Sweet relief

Scratch an itch and you get . . . aaaaaah. Now scientists have watched spinal nerves transmit that relief signal to the brain in monkeys, a possible step toward finding new treatments for persistent itching in people.

NEW YORK — Scratch an itch and you get . . . aaaaaah. Now scientists have watched spinal nerves transmit that relief signal to the brain in monkeys, a possible step toward finding new treatments for persistent itching in people.

More than 50 conditions can cause serious itching, including AIDS, Hodgkin’s disease and the side effects of chronic pain treatment, said Glenn Giesler, Jr., a neuroscientist at the University of Minnesota in Minneapolis. Some terminal cancer patients even cut back on pain medication just to reduce the itch, he said.

Scratching can lead to serious skin damage and infections in people with chronic itch, he said. So scientists want to find ways for such people to relieve their distress “without tearing up their skin,” he said.

While medications can relieve some kinds of itch, other cases resist current treatments.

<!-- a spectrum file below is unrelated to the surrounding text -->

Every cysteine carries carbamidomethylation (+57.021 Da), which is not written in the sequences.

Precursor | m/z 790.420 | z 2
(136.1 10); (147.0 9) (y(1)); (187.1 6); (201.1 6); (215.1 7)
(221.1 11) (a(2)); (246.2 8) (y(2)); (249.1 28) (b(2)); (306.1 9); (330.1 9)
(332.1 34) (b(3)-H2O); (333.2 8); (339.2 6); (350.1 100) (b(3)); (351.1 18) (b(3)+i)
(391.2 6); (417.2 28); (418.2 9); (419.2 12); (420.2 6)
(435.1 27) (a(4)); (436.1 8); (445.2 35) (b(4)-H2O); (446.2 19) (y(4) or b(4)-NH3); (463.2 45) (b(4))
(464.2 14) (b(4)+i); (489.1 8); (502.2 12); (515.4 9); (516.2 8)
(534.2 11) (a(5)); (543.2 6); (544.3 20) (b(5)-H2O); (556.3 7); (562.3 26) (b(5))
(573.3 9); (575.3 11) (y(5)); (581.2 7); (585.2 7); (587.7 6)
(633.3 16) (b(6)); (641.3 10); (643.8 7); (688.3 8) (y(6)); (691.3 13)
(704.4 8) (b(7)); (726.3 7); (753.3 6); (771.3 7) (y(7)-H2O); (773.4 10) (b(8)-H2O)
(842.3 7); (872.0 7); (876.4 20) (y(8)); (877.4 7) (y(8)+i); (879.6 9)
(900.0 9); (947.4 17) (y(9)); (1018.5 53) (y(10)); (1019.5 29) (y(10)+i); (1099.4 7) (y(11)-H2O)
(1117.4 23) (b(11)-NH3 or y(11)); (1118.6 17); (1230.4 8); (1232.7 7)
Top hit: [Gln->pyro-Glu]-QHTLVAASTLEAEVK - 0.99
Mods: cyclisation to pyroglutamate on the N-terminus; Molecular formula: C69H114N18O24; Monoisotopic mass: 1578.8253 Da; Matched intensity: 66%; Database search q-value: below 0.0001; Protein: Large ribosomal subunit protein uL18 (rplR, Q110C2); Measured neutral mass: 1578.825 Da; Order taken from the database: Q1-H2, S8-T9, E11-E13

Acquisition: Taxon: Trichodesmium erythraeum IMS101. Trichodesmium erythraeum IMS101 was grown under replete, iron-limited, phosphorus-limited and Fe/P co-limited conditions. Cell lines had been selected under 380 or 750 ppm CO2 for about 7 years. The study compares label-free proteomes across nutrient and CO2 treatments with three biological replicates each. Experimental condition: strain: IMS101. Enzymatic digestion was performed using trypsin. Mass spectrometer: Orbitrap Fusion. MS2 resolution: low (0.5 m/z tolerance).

Nobody knows just how scratching relieves itch. But the federally funded monkey study, reported Monday on the website of the journal Nature Neuroscience by Giesler and colleagues, takes a step in unravelling the mystery.

The scientists focused on a kind of spinal nerve that transmits the “itch” signal to the brain. These nerves reach into the brain from near the bottom of the rib cage.

The researchers sedated long-tailed macaques for the experiment and placed recording electrodes on their spinal nerves. They injected a chemical into the skin of a leg to produce itching. The nerves fired electrical signals in response.

Then the researchers scratched the leg with a hand-held metal device that simulates three monkey fingers. The firing rate dropped — the apparent signature of the “relief” signal.

In contrast, when researchers scratched the leg without causing an itch first, the firing rate jumped. So the nerves somehow “know” to react much differently if there’s an itch to be relieved than if there isn’t.

“It’s like there’s a little brain” in the spinal cord, Giesler said. “We really want to understand that, because then we think we’ll understand how to relieve itch.”

Maybe scientists can identify signals that tell these nerves to provide the relief response, and then try to mimic that action with drugs or some kind of stimulator, he said.

On the Net:

Nature Neuroscience: www.nature.com/neuro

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